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Bicycle Racing News and Opinion
Saturday, August 30, 2014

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Robert Kiserlovski Joins Tinkoff-Saxo

Trek Factory Racing rider Robert Kiserlovski is moving over to Tinkoff-Saxo. Here's the Tinkoff-Saxo press release on the signing:

Tinkoff-Saxo is pleased to announce that Robert Kiserlovski will join the team in 2015. The Croatian rider will make the move and ride for Tinkoff-Saxo after signing a two-year deal. Ambitious team owner Oleg Tinkov sees Kiserlovski as a strong addition to the roster.

“Robert is a very proven rider and a strong climber. We need a rider like him in our squad and I’m pleased to welcome him on the best cycling team in the world”, says Oleg Tinkov.

As a solid climber, Kiserlovski finished 10th overall at the 2010 Giro d’Italia, while riding in support of winner Ivan Basso, who’ll also make the move to Tinkoff-Saxo in 2015. According to team manager Bjarne Riis, 28-year old Kiserlovski will be an important rider when the road gets steep.

“I look forward to having Robert on the team. He’ll be important in the Grand Tours and throughout the season to bolster our team in hilly and mountainous terrain. When he’ at his best, he’s a rider that can offer crucial help to our captains in decisive situations and perform on his own. I’m confident that Robert will be able to improve even more on our team”, tells Bjarne Riis.

The protagonist himself is excited about the move to Tinkoff-Saxo.

“I'm really happy to join a team that has so many prominent athletes. I like the teamwork and I'm looking forward to the next two seasons. I’ll be ready every time a great champion like Alberto Contador needs my help”, concludes former Croatian champion and coming rider of Tinkoff-Saxo Robert Kiserlovski.

Robert kiserlovski

Robert Kiserlovski riding stage 20 of the 2014 Giro d'Italia. Photo ©Sirotti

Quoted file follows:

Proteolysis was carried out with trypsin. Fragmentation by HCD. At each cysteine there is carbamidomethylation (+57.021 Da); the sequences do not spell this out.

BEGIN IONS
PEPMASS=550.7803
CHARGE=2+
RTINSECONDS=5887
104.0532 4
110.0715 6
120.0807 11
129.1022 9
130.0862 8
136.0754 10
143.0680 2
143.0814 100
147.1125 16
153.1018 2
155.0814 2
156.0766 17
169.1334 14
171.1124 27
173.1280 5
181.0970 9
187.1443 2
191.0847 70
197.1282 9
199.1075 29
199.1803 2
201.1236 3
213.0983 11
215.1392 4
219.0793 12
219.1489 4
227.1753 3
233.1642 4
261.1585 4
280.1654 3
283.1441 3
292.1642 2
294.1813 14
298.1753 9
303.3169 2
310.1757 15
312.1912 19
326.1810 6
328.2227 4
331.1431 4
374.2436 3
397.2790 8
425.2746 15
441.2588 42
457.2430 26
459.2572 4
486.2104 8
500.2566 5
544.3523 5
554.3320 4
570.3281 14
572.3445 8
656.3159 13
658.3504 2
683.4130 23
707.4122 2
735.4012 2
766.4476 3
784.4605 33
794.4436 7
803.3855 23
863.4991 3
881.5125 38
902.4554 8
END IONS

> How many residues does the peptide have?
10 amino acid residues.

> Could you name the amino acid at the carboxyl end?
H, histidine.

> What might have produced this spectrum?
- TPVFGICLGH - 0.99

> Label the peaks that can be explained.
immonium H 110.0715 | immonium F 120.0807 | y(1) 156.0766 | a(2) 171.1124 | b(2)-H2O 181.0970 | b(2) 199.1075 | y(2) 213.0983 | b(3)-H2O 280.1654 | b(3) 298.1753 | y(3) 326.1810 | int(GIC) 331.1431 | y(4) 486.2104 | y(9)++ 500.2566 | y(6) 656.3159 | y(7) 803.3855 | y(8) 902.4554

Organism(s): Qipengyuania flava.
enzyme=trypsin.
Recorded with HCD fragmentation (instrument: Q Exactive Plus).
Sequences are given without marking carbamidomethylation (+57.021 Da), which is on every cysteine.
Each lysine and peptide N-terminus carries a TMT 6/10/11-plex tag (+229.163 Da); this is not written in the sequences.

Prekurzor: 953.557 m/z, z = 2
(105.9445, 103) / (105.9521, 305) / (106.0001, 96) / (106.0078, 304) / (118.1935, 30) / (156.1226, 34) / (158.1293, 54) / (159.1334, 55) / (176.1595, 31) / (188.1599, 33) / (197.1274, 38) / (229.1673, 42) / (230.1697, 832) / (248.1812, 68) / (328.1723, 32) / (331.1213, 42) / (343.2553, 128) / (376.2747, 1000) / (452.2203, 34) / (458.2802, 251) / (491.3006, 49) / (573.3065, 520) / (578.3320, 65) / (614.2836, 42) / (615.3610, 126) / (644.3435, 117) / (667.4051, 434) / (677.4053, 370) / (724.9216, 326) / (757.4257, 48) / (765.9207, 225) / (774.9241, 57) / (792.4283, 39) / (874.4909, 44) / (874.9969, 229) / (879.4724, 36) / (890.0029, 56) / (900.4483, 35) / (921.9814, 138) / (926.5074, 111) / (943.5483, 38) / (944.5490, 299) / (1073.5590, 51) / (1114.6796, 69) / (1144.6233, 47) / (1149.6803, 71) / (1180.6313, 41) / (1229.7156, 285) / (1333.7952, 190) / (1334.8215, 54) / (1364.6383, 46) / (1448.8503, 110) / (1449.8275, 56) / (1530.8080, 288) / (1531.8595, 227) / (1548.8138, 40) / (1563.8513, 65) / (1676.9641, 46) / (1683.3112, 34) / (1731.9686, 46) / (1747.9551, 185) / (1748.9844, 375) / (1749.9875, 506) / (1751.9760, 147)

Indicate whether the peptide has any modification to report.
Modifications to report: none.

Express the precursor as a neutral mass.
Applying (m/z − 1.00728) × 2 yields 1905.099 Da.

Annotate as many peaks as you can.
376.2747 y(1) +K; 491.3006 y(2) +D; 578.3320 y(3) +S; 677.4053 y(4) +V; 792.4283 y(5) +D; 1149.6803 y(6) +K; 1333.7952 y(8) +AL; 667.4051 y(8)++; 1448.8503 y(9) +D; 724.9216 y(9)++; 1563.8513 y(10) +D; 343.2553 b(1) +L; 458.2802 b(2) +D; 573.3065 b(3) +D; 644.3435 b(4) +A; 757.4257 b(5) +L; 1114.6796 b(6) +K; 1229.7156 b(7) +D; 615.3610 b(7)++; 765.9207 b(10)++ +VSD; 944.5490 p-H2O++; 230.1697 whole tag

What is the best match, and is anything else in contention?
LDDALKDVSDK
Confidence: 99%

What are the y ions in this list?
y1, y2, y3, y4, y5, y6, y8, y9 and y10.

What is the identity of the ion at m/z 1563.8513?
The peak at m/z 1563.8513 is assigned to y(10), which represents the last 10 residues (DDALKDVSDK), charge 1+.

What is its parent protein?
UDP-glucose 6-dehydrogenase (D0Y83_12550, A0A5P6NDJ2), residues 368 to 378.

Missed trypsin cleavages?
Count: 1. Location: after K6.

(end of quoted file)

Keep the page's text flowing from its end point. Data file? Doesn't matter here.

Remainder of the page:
Alessandro De Marchi on his Vuelta Stage Seven Win

"I have been waiting for this moment for much time this year. From Criterium Dauphiné through the Tour de France I always tried to take a win like this. It was just destiny to wait until my first ride at the Vuelta to take it. I dedicate this success to my team, a great group that unfortunately is going to end, and to the memory of Alfredo Martini, a part of Italian cycling.

"Since the meeting on the bus in the morning I thought the stage was suited for a breakaway. I had good feeling and I decided to try and try. When the gap was enough, I understood that I had to push more. Only in the finale I had doubt because the peloton was reducing the gap, but anyway I was confident. I'm really sorry for Hesjedal because we did most of the work in the breakaway. I waited for one km after he crashed, he deserved to play his chances as much as me. But at 12 km to go, before the last climb, I knew it was the right moment for me to attack and I could not lose that chance.

"The podium in Paris, one month ago, was a great satisfaction. Today I was not on the Champs Elysees but I had the chance to win alone in a grand tour - these two moments have the same importance for me. I'm really happy for what I did today, but I know my role in a team is to help the leaders. Of course, when I'm free to do my race, I'm ready - I hope for other chances in the future".

Alessandro De Marchi

Alessandro De Marchi wins 2014 Vuelta stage seven. Photo ©Sirotti

Team Belkin on Vuelta Stage Seven